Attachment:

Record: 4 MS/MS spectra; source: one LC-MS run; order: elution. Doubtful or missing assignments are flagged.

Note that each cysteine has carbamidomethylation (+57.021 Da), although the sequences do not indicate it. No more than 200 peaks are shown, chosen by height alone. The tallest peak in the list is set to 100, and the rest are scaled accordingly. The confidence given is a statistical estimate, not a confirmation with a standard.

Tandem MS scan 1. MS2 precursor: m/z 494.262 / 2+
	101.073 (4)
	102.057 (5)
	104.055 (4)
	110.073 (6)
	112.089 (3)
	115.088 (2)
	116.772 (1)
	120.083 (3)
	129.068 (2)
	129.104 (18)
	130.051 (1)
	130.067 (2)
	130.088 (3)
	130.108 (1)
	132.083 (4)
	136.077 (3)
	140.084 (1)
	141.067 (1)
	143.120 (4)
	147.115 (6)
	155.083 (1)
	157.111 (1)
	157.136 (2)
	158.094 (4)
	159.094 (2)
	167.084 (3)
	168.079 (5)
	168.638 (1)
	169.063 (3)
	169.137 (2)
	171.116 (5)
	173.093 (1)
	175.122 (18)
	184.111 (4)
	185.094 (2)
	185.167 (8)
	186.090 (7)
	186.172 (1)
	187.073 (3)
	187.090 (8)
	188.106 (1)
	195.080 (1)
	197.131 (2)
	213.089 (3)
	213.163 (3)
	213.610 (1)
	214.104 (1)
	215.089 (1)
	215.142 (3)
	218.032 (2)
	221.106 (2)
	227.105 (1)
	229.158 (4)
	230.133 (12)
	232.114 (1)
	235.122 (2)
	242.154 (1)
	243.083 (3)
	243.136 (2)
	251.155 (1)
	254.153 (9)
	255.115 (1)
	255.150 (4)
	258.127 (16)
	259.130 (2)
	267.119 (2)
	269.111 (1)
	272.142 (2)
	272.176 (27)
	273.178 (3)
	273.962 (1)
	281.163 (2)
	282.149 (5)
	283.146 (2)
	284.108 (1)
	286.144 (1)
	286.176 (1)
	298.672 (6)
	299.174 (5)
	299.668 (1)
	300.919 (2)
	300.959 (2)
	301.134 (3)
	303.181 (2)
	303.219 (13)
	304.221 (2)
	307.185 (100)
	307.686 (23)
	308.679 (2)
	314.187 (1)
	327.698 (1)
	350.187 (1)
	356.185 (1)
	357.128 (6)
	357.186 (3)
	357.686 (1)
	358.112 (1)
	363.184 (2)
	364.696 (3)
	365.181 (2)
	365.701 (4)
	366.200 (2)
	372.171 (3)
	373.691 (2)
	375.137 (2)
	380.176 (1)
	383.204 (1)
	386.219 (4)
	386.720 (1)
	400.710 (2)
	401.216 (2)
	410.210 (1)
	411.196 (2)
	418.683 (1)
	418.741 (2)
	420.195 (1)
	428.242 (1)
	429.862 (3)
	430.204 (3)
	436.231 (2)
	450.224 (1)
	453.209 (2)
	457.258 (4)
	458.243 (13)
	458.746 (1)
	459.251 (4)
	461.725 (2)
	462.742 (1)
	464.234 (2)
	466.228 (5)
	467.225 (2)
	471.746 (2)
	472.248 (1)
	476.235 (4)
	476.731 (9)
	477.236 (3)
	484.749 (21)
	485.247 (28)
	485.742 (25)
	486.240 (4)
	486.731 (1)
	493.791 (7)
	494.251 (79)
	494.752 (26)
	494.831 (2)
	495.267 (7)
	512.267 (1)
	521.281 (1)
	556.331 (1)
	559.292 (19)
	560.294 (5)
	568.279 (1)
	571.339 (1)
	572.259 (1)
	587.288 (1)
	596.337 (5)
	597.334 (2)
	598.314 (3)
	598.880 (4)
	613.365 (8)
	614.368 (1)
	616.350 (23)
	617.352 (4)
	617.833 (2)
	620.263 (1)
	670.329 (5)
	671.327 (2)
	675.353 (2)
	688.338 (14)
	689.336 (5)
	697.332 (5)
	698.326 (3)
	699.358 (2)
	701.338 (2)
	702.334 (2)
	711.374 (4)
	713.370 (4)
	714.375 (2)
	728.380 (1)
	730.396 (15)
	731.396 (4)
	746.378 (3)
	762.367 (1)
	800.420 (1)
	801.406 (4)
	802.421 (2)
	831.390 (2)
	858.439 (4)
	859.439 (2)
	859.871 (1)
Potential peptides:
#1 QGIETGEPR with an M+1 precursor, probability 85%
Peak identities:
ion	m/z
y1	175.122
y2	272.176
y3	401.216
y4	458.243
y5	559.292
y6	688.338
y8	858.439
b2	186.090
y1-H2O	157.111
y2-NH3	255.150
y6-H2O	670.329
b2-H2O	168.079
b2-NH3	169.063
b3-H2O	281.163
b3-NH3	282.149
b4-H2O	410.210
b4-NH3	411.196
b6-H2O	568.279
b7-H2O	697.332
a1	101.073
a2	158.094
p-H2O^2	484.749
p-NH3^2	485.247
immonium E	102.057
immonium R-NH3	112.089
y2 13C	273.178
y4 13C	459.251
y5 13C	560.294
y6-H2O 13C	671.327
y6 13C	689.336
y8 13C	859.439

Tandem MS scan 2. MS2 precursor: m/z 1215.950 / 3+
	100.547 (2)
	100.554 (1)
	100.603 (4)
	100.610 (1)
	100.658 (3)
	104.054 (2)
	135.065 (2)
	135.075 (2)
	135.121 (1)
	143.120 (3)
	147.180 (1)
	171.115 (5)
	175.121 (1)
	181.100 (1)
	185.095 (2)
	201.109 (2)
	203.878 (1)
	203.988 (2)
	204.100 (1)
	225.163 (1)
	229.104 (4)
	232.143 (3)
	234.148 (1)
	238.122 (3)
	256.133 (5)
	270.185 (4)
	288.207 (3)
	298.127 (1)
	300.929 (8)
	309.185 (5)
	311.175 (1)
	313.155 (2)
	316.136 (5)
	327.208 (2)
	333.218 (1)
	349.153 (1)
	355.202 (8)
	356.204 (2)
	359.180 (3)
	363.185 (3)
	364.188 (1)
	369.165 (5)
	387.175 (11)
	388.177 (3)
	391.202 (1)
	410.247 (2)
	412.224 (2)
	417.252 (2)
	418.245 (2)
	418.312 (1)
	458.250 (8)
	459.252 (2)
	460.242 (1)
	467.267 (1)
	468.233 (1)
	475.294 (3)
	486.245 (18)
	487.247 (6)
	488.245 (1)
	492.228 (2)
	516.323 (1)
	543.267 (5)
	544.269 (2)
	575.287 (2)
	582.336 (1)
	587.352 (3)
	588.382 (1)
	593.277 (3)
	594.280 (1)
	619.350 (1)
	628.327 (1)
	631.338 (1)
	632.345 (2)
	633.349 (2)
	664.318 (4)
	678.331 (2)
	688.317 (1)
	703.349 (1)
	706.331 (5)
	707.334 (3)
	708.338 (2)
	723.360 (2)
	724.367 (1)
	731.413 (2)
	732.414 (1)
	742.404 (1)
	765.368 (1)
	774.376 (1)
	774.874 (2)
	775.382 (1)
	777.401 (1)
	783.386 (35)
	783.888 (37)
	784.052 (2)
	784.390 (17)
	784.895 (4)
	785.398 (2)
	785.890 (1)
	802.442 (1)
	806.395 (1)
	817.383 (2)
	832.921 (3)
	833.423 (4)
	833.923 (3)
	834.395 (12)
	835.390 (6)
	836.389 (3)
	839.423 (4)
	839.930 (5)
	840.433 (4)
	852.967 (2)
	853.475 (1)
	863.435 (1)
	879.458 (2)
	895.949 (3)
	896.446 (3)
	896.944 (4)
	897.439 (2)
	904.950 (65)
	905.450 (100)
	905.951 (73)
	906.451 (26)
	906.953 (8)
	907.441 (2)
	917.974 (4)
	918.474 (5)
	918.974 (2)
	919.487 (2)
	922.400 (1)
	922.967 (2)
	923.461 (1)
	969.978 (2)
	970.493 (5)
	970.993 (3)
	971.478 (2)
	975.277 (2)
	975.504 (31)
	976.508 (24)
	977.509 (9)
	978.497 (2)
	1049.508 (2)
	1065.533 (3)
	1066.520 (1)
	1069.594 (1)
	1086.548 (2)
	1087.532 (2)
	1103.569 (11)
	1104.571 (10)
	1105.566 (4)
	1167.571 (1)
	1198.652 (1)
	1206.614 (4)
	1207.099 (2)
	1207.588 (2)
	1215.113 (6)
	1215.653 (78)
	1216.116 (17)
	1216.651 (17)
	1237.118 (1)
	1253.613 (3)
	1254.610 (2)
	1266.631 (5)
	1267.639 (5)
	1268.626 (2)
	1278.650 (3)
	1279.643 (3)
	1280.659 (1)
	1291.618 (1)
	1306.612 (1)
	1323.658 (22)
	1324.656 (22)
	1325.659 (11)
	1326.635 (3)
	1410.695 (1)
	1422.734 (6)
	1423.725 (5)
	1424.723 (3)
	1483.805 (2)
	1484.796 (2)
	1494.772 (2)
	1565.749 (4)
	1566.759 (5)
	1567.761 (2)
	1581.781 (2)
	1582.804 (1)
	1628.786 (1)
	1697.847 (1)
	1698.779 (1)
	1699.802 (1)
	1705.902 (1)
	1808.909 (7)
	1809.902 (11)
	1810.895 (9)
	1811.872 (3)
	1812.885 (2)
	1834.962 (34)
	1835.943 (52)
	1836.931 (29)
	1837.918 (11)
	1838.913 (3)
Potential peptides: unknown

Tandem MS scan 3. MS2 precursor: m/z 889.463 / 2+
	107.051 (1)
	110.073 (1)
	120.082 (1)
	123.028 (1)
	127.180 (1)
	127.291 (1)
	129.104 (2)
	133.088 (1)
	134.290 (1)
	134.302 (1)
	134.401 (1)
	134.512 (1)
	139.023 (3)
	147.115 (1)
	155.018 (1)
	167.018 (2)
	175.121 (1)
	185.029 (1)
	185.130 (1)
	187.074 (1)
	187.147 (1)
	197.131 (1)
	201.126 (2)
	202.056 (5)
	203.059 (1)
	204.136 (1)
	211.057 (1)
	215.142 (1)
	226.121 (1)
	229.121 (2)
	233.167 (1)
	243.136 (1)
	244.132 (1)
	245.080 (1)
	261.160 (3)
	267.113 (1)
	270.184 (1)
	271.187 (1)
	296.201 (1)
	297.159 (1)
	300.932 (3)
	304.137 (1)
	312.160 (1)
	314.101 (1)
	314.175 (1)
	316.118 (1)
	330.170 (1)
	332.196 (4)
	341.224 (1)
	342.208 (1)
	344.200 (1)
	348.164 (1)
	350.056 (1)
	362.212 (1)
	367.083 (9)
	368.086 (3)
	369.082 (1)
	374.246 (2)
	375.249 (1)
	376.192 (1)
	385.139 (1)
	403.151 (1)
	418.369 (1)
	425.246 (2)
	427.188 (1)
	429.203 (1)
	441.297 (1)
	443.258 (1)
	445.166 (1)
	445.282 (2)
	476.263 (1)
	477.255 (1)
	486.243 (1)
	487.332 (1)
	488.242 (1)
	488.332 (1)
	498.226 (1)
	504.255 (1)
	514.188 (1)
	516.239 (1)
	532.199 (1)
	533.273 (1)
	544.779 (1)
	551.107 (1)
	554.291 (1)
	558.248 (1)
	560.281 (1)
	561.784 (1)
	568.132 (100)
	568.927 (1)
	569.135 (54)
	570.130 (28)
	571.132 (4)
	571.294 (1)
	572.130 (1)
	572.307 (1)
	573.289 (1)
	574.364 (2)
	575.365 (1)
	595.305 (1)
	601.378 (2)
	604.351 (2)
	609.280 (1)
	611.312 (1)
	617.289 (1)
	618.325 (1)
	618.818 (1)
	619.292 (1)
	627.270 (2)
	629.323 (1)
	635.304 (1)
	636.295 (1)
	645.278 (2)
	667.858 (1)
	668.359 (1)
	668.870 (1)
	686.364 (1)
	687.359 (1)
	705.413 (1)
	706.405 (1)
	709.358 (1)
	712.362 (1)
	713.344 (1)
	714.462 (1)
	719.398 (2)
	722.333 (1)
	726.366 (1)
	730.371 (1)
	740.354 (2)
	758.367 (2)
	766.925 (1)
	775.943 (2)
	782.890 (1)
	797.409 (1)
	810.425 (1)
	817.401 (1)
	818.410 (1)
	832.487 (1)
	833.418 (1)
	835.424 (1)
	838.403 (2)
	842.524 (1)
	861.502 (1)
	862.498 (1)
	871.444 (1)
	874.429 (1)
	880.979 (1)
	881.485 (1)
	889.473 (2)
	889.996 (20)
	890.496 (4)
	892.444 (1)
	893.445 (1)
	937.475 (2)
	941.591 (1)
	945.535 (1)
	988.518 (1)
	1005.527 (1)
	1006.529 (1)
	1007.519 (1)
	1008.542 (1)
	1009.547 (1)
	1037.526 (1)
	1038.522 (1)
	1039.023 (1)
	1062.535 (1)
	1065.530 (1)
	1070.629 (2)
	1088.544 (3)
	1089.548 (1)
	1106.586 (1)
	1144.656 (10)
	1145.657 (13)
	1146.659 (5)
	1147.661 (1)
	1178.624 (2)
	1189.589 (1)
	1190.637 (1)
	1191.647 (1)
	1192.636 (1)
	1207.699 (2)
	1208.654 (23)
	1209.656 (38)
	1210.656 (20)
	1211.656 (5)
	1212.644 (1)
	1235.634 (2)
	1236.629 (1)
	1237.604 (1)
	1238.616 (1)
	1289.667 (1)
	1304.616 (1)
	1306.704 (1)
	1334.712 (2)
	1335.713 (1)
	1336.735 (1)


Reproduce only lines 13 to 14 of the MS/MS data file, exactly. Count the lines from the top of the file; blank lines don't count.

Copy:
	129.104 (18)
	130.051 (1)